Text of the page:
ARCO Graphite Oil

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Jun 19, 2002
Upper Midwest
Anyone remember ARCO Graphite Oil? Supposedley, they found a method of suspending the graphite in the oil without settling. I used it in a couple vehicles and it worked fine; havn't seen it in years. Only problem was it went in BLACK!

I remember that. Wasn't it in the 70's. I used it a couple of times. Like you said, it came out of the bottle BLACK!
when I used to do valve jobs at a machine shop when I was 18 , we used to coat the valve stems in a mixture of Arco Graphite and stp 50/50 before we installed them ...was told it help seat the guides very quickly as oppsed to just regular motor oil.
I remember Arco graphite. I remember getting better gas mileage with it than other oils, but I understand that there was a problem with the oil and it was discontinued. I don't know what the problem was but I see that no one has since made a graphite oil.
I still have some in the back of the garage. Biggest problem I remember is it was thin and tended to leak worse that other oils.
I was a dedicated user of it in a '74 Gremlin I had. Subjectively, I thought the engine ran smoother, quieter and had more power. Objectively, it gave me at least a 5% increase in gas mileage.
I too used the stuff in my 77 Vega-gt. I used to buy several cases at a time, because I couldn't buy it locally. I remember that it was very thin and worked well in our cold winter. I later switched to synthetics (easier to obtain were I live). BTW to this day that was the most reliable car I have ever owned!

[ September 11, 2002, 04:23 AM: Message edited by: Ross ]

Originally posted by addyguy:
I've read that GM finally got the Vega engine 'right' in the last two years or so that they built it...

"Right" would be wildly optimistic euphenism for the level of development of later Vega engines.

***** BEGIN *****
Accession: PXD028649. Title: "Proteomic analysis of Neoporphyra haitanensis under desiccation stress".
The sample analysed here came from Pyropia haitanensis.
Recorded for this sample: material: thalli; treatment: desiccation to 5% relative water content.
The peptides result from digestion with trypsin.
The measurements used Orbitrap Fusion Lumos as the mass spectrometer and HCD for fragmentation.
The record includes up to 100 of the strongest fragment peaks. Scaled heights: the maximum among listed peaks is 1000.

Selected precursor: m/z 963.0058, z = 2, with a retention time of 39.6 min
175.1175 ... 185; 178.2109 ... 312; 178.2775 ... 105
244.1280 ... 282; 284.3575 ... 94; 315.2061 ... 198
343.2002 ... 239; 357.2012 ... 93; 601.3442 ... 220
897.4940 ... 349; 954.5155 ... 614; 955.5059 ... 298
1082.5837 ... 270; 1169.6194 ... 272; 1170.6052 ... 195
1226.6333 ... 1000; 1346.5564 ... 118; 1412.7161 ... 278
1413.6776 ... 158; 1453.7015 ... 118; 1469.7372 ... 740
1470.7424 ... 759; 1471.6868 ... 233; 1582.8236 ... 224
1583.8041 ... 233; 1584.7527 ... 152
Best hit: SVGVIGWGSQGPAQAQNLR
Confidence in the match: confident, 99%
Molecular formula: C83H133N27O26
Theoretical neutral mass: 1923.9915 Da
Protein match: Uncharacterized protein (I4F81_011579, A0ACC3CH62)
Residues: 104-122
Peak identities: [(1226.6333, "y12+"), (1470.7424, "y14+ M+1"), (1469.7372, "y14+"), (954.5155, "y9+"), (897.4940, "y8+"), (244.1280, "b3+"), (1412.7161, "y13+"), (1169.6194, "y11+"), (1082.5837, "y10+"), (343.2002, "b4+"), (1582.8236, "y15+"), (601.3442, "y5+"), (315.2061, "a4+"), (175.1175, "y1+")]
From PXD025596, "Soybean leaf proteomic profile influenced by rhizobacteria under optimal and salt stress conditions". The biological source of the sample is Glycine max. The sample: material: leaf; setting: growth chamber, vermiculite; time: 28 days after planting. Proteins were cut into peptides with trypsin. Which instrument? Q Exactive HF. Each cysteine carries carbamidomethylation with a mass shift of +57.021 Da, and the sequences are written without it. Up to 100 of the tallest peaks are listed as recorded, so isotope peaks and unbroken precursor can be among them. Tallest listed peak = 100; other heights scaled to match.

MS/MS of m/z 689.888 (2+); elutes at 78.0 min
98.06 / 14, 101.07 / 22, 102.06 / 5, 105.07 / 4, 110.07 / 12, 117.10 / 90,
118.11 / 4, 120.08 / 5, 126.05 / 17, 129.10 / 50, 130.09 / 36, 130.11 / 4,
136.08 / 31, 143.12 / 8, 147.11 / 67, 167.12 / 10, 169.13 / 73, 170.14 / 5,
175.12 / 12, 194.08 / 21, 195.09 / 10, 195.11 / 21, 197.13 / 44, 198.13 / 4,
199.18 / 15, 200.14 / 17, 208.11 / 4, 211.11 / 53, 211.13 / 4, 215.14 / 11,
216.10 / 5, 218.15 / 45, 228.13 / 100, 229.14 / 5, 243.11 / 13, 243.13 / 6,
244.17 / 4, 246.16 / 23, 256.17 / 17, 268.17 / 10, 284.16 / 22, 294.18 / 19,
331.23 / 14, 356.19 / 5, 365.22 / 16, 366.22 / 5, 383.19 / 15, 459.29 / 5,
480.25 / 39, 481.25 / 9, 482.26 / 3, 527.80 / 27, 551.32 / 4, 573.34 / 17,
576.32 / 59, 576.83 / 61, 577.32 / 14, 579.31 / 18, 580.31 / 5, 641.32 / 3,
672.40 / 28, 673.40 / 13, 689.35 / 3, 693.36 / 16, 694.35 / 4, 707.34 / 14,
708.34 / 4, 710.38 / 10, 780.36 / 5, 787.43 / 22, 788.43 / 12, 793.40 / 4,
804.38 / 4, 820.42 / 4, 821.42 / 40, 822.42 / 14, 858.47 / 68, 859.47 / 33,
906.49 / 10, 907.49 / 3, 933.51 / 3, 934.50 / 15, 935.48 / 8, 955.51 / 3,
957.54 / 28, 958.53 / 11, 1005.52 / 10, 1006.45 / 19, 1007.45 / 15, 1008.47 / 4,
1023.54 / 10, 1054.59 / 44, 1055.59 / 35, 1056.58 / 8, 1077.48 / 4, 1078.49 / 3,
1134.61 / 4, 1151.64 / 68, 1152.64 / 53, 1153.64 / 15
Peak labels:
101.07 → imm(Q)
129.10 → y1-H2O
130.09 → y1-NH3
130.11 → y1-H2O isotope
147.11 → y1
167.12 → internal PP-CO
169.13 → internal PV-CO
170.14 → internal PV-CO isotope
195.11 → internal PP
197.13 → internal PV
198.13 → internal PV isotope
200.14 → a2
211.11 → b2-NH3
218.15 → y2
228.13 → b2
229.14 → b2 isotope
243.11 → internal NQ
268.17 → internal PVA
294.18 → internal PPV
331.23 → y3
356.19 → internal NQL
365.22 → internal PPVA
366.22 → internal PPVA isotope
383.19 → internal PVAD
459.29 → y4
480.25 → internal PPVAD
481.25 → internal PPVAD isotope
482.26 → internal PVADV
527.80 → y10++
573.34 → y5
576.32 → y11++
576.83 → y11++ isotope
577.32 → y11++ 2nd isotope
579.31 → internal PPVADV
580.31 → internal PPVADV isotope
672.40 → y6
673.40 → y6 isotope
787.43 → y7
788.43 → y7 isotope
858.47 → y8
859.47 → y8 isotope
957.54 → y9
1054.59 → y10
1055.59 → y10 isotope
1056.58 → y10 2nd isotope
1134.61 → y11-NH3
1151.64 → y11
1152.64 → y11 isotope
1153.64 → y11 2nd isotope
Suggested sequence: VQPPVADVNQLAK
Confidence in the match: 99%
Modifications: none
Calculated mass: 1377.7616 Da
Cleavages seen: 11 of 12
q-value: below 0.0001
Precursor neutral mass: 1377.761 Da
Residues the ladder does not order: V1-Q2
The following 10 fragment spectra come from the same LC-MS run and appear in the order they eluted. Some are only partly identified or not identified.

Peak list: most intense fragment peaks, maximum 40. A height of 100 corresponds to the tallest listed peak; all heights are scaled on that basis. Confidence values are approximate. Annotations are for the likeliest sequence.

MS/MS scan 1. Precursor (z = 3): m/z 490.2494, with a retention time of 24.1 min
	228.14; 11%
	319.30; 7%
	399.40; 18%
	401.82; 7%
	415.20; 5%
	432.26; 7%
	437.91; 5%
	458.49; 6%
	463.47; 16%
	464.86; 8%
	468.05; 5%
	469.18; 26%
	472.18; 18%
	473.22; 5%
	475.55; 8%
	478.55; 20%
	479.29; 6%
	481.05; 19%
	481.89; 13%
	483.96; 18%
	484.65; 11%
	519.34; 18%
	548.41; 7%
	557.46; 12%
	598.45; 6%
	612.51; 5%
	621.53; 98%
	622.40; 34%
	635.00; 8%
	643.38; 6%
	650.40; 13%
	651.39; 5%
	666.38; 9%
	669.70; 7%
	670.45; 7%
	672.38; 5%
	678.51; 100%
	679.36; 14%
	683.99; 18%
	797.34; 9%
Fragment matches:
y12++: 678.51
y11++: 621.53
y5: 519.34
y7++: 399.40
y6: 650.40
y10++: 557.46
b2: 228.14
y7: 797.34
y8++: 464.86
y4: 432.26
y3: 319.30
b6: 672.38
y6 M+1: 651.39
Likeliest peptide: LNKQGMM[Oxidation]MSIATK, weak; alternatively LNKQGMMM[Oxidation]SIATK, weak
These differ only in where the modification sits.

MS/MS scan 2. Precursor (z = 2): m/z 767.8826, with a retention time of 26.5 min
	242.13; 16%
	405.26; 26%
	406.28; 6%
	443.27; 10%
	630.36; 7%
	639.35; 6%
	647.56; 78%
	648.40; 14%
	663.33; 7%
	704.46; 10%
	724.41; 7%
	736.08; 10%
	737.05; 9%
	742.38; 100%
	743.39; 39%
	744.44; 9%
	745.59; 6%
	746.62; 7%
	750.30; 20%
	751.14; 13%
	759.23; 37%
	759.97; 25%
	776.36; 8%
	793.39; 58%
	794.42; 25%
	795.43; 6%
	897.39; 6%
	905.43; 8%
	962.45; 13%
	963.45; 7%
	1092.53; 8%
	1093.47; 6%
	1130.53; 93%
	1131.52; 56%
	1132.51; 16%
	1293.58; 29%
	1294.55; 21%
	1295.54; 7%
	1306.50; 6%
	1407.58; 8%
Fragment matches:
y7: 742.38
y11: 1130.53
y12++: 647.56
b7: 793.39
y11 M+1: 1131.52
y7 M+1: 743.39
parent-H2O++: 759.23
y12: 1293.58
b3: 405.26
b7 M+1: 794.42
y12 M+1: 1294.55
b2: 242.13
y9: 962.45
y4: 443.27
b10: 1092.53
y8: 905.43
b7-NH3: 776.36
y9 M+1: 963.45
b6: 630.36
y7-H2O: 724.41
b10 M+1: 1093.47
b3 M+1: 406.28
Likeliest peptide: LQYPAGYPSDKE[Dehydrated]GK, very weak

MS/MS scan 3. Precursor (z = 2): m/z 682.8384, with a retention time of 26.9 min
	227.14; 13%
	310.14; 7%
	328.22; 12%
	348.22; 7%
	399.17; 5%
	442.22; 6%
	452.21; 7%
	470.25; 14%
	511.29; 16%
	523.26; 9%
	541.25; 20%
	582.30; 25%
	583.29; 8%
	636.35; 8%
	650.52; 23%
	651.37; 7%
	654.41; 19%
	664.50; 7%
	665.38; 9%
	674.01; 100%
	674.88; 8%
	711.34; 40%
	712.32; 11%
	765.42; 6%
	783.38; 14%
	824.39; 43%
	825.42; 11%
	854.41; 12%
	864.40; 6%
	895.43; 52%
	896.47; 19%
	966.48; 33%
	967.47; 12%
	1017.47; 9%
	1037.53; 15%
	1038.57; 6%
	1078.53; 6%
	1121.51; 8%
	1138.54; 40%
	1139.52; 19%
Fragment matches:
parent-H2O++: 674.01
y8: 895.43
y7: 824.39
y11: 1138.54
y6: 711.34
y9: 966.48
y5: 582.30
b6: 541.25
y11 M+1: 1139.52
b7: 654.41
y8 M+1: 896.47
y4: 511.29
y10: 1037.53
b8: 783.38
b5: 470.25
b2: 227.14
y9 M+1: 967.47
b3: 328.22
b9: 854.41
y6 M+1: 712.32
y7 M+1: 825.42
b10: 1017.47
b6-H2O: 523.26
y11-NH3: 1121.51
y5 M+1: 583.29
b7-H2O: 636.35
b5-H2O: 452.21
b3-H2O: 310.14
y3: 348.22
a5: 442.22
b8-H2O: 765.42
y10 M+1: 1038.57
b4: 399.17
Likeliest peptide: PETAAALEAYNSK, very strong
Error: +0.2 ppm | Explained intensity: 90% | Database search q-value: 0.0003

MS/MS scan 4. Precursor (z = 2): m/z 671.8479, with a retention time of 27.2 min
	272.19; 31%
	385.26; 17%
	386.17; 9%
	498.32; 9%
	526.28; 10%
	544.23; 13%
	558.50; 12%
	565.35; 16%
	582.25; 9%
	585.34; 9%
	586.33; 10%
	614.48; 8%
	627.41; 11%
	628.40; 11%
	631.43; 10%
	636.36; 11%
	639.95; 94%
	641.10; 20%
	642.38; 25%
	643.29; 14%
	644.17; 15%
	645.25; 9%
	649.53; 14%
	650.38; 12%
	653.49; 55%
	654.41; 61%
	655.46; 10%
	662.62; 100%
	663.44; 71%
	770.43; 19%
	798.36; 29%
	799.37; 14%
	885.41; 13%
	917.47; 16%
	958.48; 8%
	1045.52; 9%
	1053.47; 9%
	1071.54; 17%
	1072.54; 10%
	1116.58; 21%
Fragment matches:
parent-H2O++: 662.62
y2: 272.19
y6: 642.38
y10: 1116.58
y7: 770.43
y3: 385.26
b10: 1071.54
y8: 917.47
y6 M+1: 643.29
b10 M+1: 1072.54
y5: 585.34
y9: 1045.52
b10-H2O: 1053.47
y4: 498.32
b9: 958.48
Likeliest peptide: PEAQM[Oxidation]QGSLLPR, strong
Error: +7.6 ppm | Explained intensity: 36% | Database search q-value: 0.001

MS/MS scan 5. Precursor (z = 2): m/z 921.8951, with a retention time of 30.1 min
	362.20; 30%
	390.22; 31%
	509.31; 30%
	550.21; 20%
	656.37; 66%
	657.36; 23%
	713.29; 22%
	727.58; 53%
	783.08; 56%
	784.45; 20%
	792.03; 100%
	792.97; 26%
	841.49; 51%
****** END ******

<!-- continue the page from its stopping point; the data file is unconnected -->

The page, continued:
ARCO Graphite motor oil was black right out of the container because, uh, graphite is black...
(Anyone s'pose that's why graphite is used as pencil "lead"?)
Correct my reasoning on this, but didn't ARCO quit the oil, not so much as the black color right off the bat, but using it in engines with "crud" so to speak in them, caused the materials to break loose and clog passages?
my father used it in a 1974 LTD 460 c.i wagon,but best as i can remember it got hard to was black,with gray flecks.then he went to gulfpride,that was a pretty good oil.
I used it in my '84 VW Jetta. When I got it in '89 with over 90K miles on it...the previous owner told me that he'd tried Mobil 1 and the car ran better and had cooler oil temps with the ARCO Graphite.

I had the valves adjusted shortly before I traded it in. The mechanic was impressed with how good the engine internals looked. I don't believe he mentioned the word "clean" since I imagine it was pretty black from using graphite oil for all those years. That car was still running strong when I traded it in with 194K over 5 years later.
I used it a couple of times. It really stained clothing and skin. I believe it never went over in the marketplace because it looked like drain oil right out of the bottle.
I'm willing to bet that the combination of poorly maintained fuel system (carburetor choke in particular), leaded gas and blowby caused enough spark plug fouling to make it unpopular besodes appearance.

I first recall a neighbor using it in his OLDS V8-350 diesel.

The old man used SHELL 10W-50 in his '74 & '76 Cadillacs from the mid-70's until it was no longer available (early '80's?) and those motors ran a very long time.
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